According to the latest numbers, around 83-percent of long-term care in the U.S. is provided by unpaid family members. Although it might not affect you directly at this point, odds are someone you know is caring for an elderly or infirmed family member.
Family caregivers are saving the government and insurance companies billions of dollars every year and go largely unnoticed. Caregivers play many roles for their charges, from accountant to housekeeper and personal assistant to nurse. It’s a nonstop challenge with daily changes so there is no “normal,” particularly when caring for someone with a advancing deteriorative disease.
The term, “caregiver” usually conjures up thoughts of an adult child looking after an elderly parent, but that’s certainly not the only situation. Parents of disabled children, grandparents, or even siblings caring for an infirmed or elderly brother or sister, are all dealing with a similar situation – too much to handle and not enough help.
Caregivers often suffer from enduring fatigue, emotional stress and broad-reaching financial hardship. Over time, trying to cope with all of this can catch up with a person, causing chronic health problems. The organizers behind the website Caregiveraction.org have declared November as National Family Caregivers Month with the 2015 theme of “Respite: Care for the Caregiver.”
The organization notes that most caregivers feel that respite is a luxury and many even view it as selfish. But trying to find a way to decompress on a regular basis should be made a priority.
Juggling one home, a job and a personal life can be tough enough, but when you’re doing it for two households it can break even the most resilient of people in a hurry. The majority of caregivers pull double duty in order to handle their own homes and families while seeing to the doctor visits, medicine regimens, physical therapy, and other demands of their caregiving charge.
That constant state of stress can often lead to long-term health issues. It’s important that caregivers care for themselves also, set aside time to rest, eat right, and seek support if no other family is available to help out.
There are a number of organizations with resources available to help with respite care. Be aware, however, that generally there is no insurance or Medicare / Medicaid coverage for these services and the costs must be absorbed by the patient or caregiver.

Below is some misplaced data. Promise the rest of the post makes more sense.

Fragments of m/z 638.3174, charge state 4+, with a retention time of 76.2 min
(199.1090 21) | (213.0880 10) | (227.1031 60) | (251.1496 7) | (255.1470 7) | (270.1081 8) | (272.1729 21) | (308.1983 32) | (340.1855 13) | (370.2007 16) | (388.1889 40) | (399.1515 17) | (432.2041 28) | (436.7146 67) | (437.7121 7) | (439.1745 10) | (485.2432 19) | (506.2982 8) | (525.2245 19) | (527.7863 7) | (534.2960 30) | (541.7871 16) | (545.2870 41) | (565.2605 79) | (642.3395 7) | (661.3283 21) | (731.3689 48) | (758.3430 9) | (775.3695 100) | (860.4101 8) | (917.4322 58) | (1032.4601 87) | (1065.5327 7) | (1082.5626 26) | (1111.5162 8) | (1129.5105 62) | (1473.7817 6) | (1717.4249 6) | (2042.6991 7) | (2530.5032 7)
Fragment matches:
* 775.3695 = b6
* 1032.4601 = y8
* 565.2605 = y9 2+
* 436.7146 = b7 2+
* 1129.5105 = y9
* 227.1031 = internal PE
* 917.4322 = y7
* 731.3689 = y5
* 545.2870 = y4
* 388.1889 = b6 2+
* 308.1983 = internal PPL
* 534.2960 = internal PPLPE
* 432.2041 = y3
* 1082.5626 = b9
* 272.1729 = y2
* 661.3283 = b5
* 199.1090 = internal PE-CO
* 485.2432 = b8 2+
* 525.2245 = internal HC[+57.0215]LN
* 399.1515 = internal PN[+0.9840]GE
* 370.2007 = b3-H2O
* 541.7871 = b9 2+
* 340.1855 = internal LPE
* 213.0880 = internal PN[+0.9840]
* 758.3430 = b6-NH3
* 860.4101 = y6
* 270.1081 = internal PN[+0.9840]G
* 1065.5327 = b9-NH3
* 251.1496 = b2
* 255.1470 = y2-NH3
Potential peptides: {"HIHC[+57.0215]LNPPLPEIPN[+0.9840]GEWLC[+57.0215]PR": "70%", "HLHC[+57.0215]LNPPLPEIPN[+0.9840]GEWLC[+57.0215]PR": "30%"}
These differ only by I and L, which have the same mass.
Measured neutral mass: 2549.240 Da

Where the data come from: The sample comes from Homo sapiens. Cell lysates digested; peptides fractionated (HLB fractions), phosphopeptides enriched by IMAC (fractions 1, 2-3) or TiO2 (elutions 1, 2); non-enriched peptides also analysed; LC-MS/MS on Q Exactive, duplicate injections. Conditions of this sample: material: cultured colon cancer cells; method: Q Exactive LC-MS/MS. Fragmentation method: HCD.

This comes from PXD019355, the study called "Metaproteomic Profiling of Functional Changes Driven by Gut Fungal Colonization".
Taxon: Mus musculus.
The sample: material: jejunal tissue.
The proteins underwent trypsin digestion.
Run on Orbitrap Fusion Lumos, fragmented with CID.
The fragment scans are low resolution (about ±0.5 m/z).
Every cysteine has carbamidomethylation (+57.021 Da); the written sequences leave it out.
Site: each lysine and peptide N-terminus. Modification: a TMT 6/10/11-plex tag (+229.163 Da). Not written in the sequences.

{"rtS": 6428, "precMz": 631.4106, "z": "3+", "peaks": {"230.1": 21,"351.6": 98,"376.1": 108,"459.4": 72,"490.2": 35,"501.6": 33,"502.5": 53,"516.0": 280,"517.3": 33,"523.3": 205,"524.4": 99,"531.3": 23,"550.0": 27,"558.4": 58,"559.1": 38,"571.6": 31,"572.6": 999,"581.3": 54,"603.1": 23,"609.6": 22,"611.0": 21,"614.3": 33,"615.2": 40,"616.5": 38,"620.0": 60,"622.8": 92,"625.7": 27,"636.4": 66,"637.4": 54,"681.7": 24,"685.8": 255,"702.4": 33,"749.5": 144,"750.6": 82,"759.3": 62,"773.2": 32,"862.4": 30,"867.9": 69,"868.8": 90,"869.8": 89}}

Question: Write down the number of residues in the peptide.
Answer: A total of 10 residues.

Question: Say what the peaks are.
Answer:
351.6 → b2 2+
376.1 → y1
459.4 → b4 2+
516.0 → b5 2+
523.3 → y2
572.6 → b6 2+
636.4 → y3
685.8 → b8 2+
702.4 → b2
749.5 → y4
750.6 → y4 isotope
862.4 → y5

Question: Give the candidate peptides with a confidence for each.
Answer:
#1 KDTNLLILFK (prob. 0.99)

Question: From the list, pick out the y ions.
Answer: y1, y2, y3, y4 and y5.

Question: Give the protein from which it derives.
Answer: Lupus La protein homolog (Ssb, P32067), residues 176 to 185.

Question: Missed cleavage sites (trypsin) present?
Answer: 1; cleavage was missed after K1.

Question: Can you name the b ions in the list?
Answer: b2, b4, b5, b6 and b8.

Financial stress is one of the most prominent problems for family caregivers. Many either lose their jobs due to regular absences or have to quit in order to provide full time care. And, when the patient has limited income or other resources, the caregiver picks up the fiscal slack, spending whatever they have to ensure bills are paid.
If you know someone who has recently become a family caregiver, please keep in mind that they may have a different set of priorities than before. Depending on the situation, it is likely their life revolves now around the person for whom they provide care. They may not be able to drop everything and go shopping or out to dinner at a moment’s notice. Be patient and supportive.
Of course there are those who gives the family caregiver a bad name. Anyone who does this out of some kind of need for financial compensation or constant personal praise won’t be seen as anything but self-aggrandizing and reprehensible.
There is no glory or martyrdom in caregiving. It’s emotionally draining and physically exhausting, especially if your family member is terminally ill. The pain of watching someone whither away is like nothing imaginable without first-hand experience.
If you’re taking care of a family member, remember to take care of yourself too. You can’t do anyone else any good if you’re suffering as well. Caregiving is hard work, on any level, and it should be viewed objectively.
You wouldn’t work nonstop on a job would you? Do whatever you need to do to take a little time for yourself every day. Remember you’re doing the best you can and accept help when it’s offered.